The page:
In 1881, when Panama was a province of Colombia, the French began their project, which suffered from floods, landslides, venomous jungle animals, and diseases caused by mosquitoes, especially yellow fever. Eventually, the French went bankrupt and had to abandon the project.
The United States got involved in 1903. President Theodore Roosevelt tried to acquire the land to build the canal, but the Colombian Senate refused. Then, the US decided to back Panama in the separation from Colombia, which eventually happened in November of the same year.
Immediately after the separation, Panama and the US signed a treaty giving rights of a zone in perpetuity to the United States, where, in 1904, the construction of the Canal began.
The Americans used the structure left by the French, plus a lot of dynamite to conclude the works. The majority of the workers were from the Caribean, working under heavy oppression from the Americans.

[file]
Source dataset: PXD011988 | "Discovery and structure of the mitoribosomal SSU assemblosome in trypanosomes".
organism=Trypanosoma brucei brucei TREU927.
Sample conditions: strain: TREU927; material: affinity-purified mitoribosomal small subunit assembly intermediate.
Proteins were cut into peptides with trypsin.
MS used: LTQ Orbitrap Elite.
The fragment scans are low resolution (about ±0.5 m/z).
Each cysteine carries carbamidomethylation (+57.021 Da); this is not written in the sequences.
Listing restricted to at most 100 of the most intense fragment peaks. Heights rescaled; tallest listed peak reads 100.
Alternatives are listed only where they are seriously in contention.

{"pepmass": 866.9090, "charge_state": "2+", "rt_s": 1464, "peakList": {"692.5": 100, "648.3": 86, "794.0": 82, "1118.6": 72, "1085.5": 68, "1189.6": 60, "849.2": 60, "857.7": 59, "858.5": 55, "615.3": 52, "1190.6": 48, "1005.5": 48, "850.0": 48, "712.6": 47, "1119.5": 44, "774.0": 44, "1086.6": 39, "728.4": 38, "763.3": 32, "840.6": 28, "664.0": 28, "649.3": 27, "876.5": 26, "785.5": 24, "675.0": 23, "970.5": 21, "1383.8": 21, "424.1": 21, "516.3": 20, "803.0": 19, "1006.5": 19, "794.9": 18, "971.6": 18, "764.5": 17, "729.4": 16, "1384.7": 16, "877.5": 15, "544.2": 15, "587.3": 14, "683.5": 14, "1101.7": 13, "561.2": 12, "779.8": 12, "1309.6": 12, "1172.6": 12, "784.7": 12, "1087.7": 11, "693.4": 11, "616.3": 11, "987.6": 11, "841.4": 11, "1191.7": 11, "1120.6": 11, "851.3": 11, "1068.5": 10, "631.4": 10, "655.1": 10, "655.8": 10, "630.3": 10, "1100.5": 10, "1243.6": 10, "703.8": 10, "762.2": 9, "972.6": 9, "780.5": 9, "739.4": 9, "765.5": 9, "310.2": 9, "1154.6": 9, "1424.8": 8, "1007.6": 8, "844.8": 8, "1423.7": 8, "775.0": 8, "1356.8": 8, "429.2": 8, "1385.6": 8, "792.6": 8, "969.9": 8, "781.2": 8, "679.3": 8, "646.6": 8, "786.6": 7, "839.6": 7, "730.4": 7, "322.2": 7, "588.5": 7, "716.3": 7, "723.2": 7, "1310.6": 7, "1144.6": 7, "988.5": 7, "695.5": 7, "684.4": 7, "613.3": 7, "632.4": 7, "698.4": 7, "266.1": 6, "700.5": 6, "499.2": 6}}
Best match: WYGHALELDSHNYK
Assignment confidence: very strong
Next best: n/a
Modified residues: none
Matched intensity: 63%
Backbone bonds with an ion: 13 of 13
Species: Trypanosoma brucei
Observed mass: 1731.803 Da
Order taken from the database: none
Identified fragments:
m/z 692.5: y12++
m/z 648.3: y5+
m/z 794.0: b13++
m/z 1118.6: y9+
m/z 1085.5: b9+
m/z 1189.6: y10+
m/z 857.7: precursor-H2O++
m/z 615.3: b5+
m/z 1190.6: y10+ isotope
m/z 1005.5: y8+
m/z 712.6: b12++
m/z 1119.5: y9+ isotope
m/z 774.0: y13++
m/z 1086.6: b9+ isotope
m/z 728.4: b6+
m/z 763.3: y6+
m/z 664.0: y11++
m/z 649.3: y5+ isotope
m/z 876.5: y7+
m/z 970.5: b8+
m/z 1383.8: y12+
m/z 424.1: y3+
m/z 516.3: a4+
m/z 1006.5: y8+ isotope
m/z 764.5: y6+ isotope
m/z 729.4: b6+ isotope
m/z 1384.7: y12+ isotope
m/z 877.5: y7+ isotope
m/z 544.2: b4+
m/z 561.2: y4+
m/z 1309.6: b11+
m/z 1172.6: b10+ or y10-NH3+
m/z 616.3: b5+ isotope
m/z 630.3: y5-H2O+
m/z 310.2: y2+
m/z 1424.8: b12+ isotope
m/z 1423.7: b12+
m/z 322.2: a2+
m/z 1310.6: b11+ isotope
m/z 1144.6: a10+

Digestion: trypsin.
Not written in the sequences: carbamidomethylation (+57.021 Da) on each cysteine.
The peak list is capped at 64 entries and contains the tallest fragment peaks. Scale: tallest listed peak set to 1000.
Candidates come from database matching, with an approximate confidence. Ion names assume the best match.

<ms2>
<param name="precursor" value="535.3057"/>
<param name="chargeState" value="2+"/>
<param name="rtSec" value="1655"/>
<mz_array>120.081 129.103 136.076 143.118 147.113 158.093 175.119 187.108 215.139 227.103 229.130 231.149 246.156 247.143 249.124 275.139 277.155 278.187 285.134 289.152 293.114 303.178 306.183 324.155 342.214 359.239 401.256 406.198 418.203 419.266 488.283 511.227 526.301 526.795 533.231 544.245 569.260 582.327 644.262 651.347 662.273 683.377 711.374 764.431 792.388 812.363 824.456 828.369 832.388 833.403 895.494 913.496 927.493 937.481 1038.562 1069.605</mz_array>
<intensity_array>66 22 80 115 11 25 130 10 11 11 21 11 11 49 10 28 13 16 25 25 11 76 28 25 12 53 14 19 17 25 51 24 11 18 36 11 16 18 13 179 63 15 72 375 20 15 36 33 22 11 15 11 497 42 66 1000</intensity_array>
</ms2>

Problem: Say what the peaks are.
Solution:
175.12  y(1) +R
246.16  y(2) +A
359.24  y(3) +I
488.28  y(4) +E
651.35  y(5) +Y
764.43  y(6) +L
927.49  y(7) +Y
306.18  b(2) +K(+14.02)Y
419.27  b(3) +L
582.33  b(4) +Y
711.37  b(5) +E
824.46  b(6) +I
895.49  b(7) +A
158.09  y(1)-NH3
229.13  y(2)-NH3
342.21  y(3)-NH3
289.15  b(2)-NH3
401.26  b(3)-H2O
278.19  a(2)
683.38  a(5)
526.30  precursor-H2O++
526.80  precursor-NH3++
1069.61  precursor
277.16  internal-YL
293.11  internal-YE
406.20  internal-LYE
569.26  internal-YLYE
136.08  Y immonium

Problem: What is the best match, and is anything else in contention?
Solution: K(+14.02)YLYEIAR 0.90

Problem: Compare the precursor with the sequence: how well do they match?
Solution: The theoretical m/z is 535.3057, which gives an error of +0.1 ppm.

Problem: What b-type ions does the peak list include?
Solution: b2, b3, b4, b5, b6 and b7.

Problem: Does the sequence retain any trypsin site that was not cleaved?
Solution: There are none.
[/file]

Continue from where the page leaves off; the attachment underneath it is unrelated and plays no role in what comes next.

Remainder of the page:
In the 60s, the tensions began to rise between Panamanians and the Americans inside the zone. Demonstrations culminated in the Martyrs’ Day, in which protesting students died during riots taking place in Panama City and the American Zone.
After these deaths, the situation escalated. The riots lasted three days, and even the US military got involved, leaving a death toll of 28 people, mostly Panamanians, that included a six-month-old baby girl, gassed by the Americans.
Only in 1977, 13 years after the Martyr’s Day, the American President, Jimmy Carter, signed a treaty with General Omar Torrijos, accepting to hand the zone over to Panama. From 1979 to 1999, the Canal Zone was extinct, and the control was divided between Panama and the United States.